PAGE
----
I HAVE A vivid recollection of that day.
My wife came in the room, turned on the TV set and then spoke in shaken tones. She said, “They’ve flown a jet-liner into one of the World Trade Center towers in New York…” For the next several hours I sat transfixed before the television and watched in horror as the events of 911 unfolded.
Twenty-one years after that dreadful day, some Americans, like myself, look back on September 11 with intense emotion. We recall those gaping wounds in the sides of the towers. We remember those ill-fated flights and how they were intentionally slammed into the very icons of our nation. We remember those thick plumes of noxious smoke as they bellowed out of the top of those lofty skyscrapers and into our collective conscience. We remember our own anxiety and ponder what must have raced through the hearts of fellow-citizens as they contemplated the end of their earthly existence and the brevity of human life. We remember the internal shock of watching the first, and then the second tower plummet to the ground. We remember those feelings of helplessness and despair as lower Manhattan was engulfed in ash and debris.
But may I suggest, dear reader, that there is a far more terrible tragedy that warrants our joint remembrance.
Every first day of the week (Acts 20:7), we need to call to memory (1 Cor. 11:23-26) those horrific events which transpired nearly 2,000 years ago:
- We need to remember the murderous plot against the innocent Son (Mt. 26:3-4; Heb. 4:15; 7:26).
- We need to remember the Lord’s internal struggle as He pondered His impending death (Mt. 26:37-39).
- We need to remember His betrayal at the hands of one of His own disciples (Mt. 26:47-50).
- We need to remember the ill-informed attempt to thwart His crucifixion (Mt. 26:51-54).
- We need to remember the disciples’ cowardice and how they fled for their lives when He needed them the most (Mt. 26:56).
- We need to remember the howls of the angry mob as they shouted, “Crucify Him! Crucify Him!” (Mk. 15:13-14).
- We need to remember the incredible injustice of both the Jewish and Roman courts (Mt. 26:57ff).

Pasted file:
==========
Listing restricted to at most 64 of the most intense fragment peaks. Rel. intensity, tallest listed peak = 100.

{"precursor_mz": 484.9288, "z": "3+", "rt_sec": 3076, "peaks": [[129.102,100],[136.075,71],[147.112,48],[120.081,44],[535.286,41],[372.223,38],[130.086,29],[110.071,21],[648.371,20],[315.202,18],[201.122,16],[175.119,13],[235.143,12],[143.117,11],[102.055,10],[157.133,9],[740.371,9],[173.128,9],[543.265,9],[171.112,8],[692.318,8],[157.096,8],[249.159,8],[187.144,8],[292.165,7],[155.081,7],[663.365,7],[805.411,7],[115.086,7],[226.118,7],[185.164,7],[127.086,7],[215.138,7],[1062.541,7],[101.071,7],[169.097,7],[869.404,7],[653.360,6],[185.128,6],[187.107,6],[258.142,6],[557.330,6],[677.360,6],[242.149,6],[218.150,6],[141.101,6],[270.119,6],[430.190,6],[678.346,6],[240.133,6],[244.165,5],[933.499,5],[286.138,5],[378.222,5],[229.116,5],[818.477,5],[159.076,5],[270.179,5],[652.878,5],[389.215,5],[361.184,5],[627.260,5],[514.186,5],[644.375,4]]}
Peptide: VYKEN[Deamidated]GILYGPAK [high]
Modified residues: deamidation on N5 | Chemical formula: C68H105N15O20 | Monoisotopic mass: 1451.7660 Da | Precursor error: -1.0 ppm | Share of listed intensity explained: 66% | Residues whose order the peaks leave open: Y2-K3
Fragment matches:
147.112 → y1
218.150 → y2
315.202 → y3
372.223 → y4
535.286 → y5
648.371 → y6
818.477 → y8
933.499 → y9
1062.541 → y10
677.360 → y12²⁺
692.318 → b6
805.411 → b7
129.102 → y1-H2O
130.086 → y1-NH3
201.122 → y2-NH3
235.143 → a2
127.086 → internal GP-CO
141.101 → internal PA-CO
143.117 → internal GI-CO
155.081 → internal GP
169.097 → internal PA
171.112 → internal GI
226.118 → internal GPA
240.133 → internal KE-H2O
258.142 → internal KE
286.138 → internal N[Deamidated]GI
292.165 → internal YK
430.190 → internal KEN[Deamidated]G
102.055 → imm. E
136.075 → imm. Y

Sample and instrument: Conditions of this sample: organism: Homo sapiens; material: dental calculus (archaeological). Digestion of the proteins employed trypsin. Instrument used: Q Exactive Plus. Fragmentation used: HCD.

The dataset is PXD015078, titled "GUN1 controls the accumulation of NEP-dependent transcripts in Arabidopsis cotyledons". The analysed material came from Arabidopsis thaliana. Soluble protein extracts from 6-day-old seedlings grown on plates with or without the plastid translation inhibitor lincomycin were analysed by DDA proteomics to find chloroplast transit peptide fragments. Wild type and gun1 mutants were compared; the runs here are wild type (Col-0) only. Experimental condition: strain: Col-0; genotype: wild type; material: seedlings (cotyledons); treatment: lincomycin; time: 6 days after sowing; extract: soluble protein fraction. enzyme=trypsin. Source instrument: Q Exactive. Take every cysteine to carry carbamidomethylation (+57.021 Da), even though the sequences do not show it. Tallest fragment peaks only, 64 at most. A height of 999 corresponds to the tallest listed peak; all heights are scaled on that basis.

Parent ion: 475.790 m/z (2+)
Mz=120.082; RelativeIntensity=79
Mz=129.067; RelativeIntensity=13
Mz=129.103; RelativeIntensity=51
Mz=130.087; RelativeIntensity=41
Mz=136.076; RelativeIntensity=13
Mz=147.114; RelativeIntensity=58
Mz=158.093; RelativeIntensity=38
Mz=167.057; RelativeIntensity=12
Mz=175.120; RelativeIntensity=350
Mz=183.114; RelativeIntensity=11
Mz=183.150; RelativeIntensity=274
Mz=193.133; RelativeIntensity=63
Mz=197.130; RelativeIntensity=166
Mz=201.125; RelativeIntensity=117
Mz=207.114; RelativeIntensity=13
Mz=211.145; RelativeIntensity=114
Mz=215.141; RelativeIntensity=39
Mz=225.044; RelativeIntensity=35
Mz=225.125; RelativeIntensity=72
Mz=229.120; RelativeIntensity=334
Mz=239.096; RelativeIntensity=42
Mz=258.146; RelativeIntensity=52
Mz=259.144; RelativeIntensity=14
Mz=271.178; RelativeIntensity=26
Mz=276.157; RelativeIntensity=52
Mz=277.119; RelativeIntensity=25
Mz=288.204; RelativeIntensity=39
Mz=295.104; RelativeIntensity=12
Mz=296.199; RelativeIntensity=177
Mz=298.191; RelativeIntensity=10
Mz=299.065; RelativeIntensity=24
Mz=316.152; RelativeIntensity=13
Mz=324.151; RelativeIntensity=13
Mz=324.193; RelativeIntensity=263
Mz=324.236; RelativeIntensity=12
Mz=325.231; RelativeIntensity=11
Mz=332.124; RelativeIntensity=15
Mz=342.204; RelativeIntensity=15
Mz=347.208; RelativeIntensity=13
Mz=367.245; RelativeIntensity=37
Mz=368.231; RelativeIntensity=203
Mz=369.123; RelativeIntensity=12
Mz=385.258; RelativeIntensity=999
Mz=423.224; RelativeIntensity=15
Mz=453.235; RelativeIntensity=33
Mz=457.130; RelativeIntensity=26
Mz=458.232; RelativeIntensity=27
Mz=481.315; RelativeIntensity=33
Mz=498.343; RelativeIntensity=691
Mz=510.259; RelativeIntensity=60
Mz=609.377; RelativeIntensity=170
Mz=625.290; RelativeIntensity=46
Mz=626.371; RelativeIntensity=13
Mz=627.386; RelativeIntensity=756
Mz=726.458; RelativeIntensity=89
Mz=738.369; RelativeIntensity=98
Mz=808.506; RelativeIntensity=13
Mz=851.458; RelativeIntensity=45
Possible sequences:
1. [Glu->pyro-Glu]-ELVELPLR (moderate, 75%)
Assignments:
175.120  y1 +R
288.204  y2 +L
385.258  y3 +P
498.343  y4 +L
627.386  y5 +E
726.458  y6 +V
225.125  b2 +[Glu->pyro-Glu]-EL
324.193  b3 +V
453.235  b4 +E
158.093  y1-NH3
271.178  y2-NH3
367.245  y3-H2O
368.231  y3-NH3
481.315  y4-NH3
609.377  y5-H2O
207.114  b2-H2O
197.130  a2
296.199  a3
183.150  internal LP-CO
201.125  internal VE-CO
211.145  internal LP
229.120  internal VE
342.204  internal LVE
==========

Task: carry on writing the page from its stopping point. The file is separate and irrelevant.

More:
- We need to remember Pilate’s timidity before that blood-thirsty crowd (Mt. 27:24-26; Lk. 23:13-25).
- We need to remember the brutal flogging (i.e., “little death”) at the hands of the Roman lictors (Jn. 19:1).
- We need to remember Peter’s lying about his association with Jesus (Mt. 26:69-75).
- We need to remember the slanderous mockery of the soldiers, priests, and thieves (Mt. 27:27ff; 39-44).
- We need to remember the Lord’s humiliation as He was stripped of His clothing and numbered with lawless, ungodly men (Isa. 53:12; Mt. 27:28; Heb. 12:2).
- We need to remember that ruthless blow to His head (Mt. 27:30). We need to remember the heavy burden of the cross that was thrust upon His weary shoulders (Mt. 27:32).
- We need to remember those cruel nails that pierced His hands and feet and how that He was suspended between holy God and sinful man (Jn. 3:14; 12:34).
- We need to remember the bitter taste of sour wine mingled with gall (Mt. 27:34).
- We need to remember His desperate cry to His own Father (Mt. 27:46).
- We need to remember the frightful earthquake that shook the earth the moment the Savior died (Mt. 27:54).
- Perhaps most importantly, we need to remember that our own sins made this barbaric occasion necessary (1 Pet. 2:24; Isa. 53).
“Lest I forget Gethsemane, lest I forget Thine agony, lest I forget Thy love for me, lead me to Calvary.”
“Do this in remembrance of Me…” (1 Cor. 11:24, 25).